How to educate children with disabilities is one of the most difficult conversations in education.

Federal law requires that school districts provide the least restrictive environment with nondisabled peers, to the maximum extent appropriate, but there is a difference of opinion in the disability world about what that means for students with severe disabilities.  Are self-contained classes better? Should they be in regular classrooms with supports? How do you decide which students should be in which environment?

In this post, the mother and father of a child with autism write about why they want her in a regular classroom and believe that self-contained special education classrooms can be damaging.  This was written by Vikram Jaswal, an associate professor of psychology at the University of Virginia, and Tauna Szymanski, an attorney and volunteer chair of the Arlington Inclusion Task Force.

By Vikram K. Jaswal and Tauna M. Szymanski

Like most children across the country, our 7-year-old should be returning to school this fall. She is a happy kid with a thirst for knowledge. The second-grade curriculum in our public school involves experimenting with magnets, writing stories, analyzing graphs, and learning about Susan B. Anthony’s legacy. It looks perfect for her.

But our daughter has a disability, and we learned a few weeks ago that she was not going to be allowed to be educated with the other second-graders. Instead, for the third year in a row and like 1 million other children[1] with disabilities in the United States, she would have to spend at least half of each day in a segregated, “self-contained” classroom with other children with disabilities — an educational practice we have come to learn is questionable at best.

When our daughter started school, we embraced this model of special education. We thought that she would be better off in a smaller class with fewer distractions, where the instruction could be tailored to her specific needs. We knew that she would be isolated from her peers, but we thought that it would be worth it in the long run. We were wrong.

Over 30 years of research has shown that students with disabilities learn more and better when they are given the supports they need in regular classrooms, alongside peers who do not have disabilities.

For example, in a recent series of studies[2], Jennifer Kurth and Ann Mastergeorge compared autistic middle schoolers who had been educated since kindergarten in either regular or self-contained classrooms. This placement in kindergarten was determined by Zip code, not ability: Those in the regular classrooms lived in a district that did not have self-contained classrooms; all children were educated together. Students in the two groups had similar IQ scores (none above 70), but those educated in regular classrooms scored five to nine times higher than those educated in self-contained classrooms on every measure of reading, writing, and math achievement given.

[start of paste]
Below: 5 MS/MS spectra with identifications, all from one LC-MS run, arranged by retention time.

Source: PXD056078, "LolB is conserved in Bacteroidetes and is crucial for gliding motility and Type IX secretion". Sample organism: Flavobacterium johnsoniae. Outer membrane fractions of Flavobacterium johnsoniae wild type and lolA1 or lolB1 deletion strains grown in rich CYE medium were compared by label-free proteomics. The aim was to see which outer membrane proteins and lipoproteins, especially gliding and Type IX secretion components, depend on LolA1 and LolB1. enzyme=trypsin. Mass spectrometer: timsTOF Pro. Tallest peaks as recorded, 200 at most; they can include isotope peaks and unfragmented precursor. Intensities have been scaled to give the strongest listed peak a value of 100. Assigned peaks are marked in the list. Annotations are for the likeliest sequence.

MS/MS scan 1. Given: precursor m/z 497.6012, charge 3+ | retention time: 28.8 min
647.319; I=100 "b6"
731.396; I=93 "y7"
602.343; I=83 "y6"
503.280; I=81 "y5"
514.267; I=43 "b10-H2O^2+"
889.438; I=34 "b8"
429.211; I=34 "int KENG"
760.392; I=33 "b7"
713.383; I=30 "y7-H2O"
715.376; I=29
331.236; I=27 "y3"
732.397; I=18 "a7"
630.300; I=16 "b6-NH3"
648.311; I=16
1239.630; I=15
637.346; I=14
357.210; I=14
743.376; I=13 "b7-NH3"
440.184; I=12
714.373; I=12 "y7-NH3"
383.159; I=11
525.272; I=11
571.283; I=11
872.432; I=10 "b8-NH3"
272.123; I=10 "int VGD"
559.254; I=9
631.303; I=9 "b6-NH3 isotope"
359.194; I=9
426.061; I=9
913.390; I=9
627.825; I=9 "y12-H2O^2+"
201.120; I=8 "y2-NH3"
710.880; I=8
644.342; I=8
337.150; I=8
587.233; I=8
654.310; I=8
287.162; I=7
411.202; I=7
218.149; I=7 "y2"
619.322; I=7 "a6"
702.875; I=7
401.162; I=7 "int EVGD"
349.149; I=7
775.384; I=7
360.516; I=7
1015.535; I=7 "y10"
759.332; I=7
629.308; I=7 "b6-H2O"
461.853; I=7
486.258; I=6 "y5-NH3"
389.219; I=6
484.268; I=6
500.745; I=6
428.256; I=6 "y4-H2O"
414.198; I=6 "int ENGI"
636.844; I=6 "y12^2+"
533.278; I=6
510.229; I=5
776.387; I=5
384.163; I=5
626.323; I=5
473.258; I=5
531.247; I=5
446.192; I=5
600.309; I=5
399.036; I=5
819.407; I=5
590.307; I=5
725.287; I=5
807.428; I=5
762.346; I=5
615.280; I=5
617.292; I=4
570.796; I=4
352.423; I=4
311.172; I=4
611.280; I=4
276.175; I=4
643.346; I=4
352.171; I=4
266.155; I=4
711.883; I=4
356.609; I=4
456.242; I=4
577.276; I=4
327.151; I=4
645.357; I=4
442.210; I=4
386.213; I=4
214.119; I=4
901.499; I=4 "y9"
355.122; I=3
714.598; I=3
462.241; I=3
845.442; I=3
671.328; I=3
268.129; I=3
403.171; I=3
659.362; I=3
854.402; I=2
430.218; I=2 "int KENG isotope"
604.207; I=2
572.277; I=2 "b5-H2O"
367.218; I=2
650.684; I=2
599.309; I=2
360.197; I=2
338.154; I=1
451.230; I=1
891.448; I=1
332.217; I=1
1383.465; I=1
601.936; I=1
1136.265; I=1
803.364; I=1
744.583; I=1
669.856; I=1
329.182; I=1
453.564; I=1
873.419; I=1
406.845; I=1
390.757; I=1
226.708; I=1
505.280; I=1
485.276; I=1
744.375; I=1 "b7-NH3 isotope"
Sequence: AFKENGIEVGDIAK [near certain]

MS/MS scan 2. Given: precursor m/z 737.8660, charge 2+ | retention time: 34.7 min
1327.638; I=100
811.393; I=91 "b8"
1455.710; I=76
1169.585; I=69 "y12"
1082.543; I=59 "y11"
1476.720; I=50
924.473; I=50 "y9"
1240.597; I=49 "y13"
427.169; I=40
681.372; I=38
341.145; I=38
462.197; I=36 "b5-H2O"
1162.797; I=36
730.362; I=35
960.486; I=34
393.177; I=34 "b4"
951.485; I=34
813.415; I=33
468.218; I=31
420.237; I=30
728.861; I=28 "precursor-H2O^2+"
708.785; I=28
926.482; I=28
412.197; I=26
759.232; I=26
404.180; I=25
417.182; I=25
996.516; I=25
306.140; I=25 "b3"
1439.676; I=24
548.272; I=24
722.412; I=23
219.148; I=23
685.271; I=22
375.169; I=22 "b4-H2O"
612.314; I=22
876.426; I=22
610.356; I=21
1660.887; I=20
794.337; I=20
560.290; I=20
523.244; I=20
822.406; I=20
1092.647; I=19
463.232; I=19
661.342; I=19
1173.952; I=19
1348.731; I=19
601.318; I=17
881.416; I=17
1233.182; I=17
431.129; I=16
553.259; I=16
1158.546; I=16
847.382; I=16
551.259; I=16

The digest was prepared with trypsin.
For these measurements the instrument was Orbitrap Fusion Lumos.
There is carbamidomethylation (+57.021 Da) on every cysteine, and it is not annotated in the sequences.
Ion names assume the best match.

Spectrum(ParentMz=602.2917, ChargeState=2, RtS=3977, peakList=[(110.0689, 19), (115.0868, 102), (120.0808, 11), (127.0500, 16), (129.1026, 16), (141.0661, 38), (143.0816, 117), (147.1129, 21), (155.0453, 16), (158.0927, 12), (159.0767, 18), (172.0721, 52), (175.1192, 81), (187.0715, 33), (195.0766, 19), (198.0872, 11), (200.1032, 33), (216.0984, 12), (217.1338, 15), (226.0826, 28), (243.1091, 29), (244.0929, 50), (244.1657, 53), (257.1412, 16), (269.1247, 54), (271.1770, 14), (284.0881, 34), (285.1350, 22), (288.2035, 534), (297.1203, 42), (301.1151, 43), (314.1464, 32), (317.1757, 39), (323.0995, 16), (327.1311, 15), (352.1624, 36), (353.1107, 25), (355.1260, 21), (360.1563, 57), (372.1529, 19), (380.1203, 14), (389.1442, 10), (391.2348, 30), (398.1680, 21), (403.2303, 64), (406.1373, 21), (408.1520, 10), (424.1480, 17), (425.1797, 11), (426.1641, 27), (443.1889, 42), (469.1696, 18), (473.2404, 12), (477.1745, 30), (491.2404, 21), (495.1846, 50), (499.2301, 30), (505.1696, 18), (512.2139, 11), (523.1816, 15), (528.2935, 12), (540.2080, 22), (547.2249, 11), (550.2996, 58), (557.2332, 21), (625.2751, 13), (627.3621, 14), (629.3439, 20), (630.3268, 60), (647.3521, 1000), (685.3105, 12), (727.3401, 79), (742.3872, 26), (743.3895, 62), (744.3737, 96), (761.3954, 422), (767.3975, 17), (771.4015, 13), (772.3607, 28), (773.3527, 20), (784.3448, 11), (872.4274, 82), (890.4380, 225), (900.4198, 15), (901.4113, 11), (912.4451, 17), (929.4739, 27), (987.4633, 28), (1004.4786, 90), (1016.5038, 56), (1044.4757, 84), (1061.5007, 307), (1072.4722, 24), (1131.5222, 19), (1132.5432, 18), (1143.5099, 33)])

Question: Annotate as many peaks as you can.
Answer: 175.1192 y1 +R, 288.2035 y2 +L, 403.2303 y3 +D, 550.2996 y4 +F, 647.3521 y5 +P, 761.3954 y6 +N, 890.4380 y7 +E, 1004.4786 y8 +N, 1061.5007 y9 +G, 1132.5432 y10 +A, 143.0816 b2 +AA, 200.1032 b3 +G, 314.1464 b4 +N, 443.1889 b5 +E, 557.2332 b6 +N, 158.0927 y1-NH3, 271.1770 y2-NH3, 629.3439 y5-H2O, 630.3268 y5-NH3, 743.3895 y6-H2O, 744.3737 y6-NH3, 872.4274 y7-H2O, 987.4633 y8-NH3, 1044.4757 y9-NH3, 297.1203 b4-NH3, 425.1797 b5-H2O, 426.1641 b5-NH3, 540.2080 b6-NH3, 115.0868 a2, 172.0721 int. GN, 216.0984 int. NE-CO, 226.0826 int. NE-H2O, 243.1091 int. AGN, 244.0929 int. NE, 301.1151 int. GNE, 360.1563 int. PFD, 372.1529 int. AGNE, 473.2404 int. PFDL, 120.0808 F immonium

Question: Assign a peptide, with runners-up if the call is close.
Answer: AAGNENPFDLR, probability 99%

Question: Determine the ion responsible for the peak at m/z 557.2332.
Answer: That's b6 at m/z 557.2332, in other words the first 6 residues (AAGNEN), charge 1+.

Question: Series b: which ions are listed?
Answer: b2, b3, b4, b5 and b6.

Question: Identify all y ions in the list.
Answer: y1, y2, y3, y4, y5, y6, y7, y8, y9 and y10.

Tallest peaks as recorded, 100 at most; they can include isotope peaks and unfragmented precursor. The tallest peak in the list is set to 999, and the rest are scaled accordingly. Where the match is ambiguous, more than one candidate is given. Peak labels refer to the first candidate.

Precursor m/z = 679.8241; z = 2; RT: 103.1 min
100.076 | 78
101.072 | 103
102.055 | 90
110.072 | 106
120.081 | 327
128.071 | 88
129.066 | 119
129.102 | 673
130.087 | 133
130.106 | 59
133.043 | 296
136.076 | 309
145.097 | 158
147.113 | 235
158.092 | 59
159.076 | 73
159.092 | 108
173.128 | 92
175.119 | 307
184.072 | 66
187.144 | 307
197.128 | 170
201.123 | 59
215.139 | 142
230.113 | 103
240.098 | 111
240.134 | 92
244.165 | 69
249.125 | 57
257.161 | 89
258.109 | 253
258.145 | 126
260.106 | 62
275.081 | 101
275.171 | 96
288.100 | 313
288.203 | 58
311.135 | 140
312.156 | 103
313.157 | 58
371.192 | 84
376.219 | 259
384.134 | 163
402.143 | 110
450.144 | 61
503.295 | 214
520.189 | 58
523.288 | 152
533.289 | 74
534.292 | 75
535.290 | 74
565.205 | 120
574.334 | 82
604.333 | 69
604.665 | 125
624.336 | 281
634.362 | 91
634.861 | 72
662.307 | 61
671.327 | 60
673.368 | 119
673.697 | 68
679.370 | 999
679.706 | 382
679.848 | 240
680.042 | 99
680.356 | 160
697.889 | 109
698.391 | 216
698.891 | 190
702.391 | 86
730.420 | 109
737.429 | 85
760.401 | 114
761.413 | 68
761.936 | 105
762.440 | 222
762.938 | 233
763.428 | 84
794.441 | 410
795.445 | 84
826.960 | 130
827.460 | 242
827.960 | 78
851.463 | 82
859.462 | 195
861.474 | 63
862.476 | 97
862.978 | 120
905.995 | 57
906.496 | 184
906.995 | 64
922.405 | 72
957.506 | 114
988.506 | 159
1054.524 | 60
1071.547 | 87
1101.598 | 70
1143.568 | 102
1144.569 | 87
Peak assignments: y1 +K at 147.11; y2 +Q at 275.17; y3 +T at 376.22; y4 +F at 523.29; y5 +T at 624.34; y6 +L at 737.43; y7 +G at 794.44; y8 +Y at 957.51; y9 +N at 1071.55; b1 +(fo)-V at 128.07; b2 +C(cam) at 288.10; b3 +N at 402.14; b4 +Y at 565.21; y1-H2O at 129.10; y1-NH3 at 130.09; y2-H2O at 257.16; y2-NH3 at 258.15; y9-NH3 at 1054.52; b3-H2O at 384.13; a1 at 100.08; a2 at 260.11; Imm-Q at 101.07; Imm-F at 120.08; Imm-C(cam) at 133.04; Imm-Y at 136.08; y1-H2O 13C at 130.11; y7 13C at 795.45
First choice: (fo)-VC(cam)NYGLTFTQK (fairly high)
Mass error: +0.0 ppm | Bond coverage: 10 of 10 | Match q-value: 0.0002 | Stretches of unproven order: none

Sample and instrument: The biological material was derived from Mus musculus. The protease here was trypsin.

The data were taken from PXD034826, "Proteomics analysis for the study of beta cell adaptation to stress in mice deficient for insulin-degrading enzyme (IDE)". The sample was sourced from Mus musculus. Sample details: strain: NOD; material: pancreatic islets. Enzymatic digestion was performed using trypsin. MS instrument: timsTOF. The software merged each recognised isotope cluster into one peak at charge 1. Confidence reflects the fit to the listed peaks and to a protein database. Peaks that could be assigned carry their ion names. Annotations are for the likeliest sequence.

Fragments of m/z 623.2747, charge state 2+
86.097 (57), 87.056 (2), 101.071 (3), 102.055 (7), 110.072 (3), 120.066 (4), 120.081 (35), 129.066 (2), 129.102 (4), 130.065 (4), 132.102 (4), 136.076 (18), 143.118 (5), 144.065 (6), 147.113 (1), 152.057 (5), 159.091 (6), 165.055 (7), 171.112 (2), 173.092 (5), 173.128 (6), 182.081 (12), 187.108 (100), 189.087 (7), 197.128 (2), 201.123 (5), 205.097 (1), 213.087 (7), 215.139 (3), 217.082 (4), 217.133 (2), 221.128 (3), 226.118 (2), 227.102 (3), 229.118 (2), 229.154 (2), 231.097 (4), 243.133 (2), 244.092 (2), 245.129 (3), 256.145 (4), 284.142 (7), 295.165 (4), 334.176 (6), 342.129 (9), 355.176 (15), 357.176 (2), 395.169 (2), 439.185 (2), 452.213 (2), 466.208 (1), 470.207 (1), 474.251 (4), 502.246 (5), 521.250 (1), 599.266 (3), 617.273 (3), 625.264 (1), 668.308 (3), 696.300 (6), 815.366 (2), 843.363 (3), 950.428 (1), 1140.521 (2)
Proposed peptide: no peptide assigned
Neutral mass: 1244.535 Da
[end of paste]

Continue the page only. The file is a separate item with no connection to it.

This is a dramatic difference, but the explanation is simple: opportunity and access. The autistic students in the regular classrooms had more opportunities to learn. They spent almost 90 percent of their time engaged in instructional activities; those in the self-contained classrooms did so just 60 percent of the time. Most of the rest of their time was spent taking breaks.

Autistic students in the regular classrooms also had more exposure to grade-level material: The curriculum they used was aligned with the one used by the students without disabilities almost 90 percent of the time. In contrast, the curriculum used in the self-contained classrooms was aligned just 0.1 percent of the time. Over one-third of the instruction involved no curriculum at all.

The research on the benefits of educating disabled children in regular classrooms could not be clearer. No study conducted since the late 1970s has shown an academic advantage for students educated in separate settings, but plenty have shown the reverse. The research on the social benefits of including disabled children is similarly impressive: Studies show that disabled children make more friends and feel more connected to the school community when they are educated alongside nondisabled children. There are benefits for the nondisabled peers too: Studies show they exhibit more positive attitudes about diversity and even experience increased academic engagement themselves.

In the face of all this evidence, why are so many students with disabilities like our daughter — almost 1 in 5 according to the U.S. Department of Education — still educated in separate classrooms for most or all of the school day? Why does this discriminatory and harmful practice still exist?

One reason is that educational institutions change at a glacial pace. Schools are driven more by historical conventions rather than the needs of students and new developments in our understanding of how best to educate them. But it doesn’t have to be this way: If hospitals treated patients today the same way they did 30 years ago despite the development of new procedures with better outcomes, they would not be allowed to operate.

A second reason is fear: Parents worry that their disabled children will not receive the kind or level of support they need in a regular classroom. We share this concern, but given the overwhelmingly negative outcomes associated with self-contained classrooms, we do not see it as a reason to perpetuate them. On the contrary, we see it as an opportunity for schools to innovate: Why not take advantage of the experiences and expertise of the schools and districts across the country that are successfully supporting disabled students with significant support needs in regular classrooms (e.g., here and here)? How do they do it, and how can we do it better? The special educators we know are dedicated, caring and creative professionals who should be allowed to put their considerable talents to work in this way.